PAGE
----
On Saturday morning, around 100 activists gathered in and around the new UKIP Clacton HQ, in Station Road, just 100 yards from the station and 100 yards from the Tory Party HQ, for the “Grand Opening”. Some local press were present, but the activists gave a rousing welcome to Stuart Agnew MEP who cut the ribbon. He produced a letter that Douglas had written to him at the start of the long process of Douglas considering jumping ship, nicely handwritten on House of Commons headed notepaper.
Douglas also got a rousing welcome for his brief speech, where he said how gratified by the warmth with which he (and his wife) had been received into UKIP, both locally and nationally. He also said we must be respectful to people with opposing views. And, all the while, cars driving by were honking their horns with people sticking their upped thumbs out of the window.
Then, we all got our marching orders from Darryl Pitcher, Lisa Duffy’s assistant, mostly for some basic canvassing – i.e. determining voter intentions. I ended up as leader of a team and four of us bundled into my car, David from my own branch, Geoff from North Norfolk, and Marion, a local recent “defector” from Labour, with two different types of leaflets, canvassing sheets and window posters.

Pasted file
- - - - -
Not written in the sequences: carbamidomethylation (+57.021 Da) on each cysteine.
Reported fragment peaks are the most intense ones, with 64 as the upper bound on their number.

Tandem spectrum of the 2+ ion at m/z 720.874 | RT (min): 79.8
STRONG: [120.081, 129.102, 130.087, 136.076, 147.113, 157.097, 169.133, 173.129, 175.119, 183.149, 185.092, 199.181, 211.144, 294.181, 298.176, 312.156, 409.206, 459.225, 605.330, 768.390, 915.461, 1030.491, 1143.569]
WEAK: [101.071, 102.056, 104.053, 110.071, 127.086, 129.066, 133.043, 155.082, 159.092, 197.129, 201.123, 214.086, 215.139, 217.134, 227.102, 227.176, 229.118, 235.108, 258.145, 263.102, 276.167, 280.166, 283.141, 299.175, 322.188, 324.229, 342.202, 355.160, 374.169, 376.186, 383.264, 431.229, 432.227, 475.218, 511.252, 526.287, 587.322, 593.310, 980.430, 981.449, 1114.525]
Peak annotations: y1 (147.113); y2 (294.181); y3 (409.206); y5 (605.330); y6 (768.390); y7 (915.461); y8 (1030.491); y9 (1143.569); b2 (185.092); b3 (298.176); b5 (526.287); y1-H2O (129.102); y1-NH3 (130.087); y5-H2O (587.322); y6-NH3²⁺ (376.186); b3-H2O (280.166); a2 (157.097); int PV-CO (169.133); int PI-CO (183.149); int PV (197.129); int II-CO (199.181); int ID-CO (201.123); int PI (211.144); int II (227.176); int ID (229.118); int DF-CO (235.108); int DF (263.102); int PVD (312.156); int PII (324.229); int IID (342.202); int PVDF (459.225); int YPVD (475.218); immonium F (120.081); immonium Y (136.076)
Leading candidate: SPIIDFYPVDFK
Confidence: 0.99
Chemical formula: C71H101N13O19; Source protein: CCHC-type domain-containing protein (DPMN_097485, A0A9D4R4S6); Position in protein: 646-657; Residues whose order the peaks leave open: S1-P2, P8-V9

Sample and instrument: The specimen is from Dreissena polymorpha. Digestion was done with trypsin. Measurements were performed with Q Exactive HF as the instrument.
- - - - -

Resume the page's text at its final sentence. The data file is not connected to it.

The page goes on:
We had about 500 houses to do in a modern estate a little over a mile from the station, some houses backing onto countryside. They were a mixed bag of some social housing rising up to “posh” four-bed detacheds, most of the latter with Chelsea Tractors outside them. What we found was astounding – 60-80% of the residents who opened the door were positive about UKIP, the odd waverer, but we gave them the ammunition to help them make the right decision. The enthusiasm to vote was astounding too, at least two-thirds of residents said they would be voting, so turnout could be high for a By Election. OK, there were the odd few Tory faithful who were displeased with Douglas’ defection, but they were very much in the minority.
Frankly, I have never been on the receiving end of so much positive feedback from voters and it made me feel we had finally “arrived” – however, perhaps Clacton is exceptional, and we will have to work a lot harder for our votes elsewhere.
So, if you can get to Clacton, if you can spare a day for campaigning, please do. You will be rewarded with the extremely uplifting experience of strong public support for our party. If only we could bottle the “Clacton Spirit” and give it away to the rest of the country, we’d be on a winner!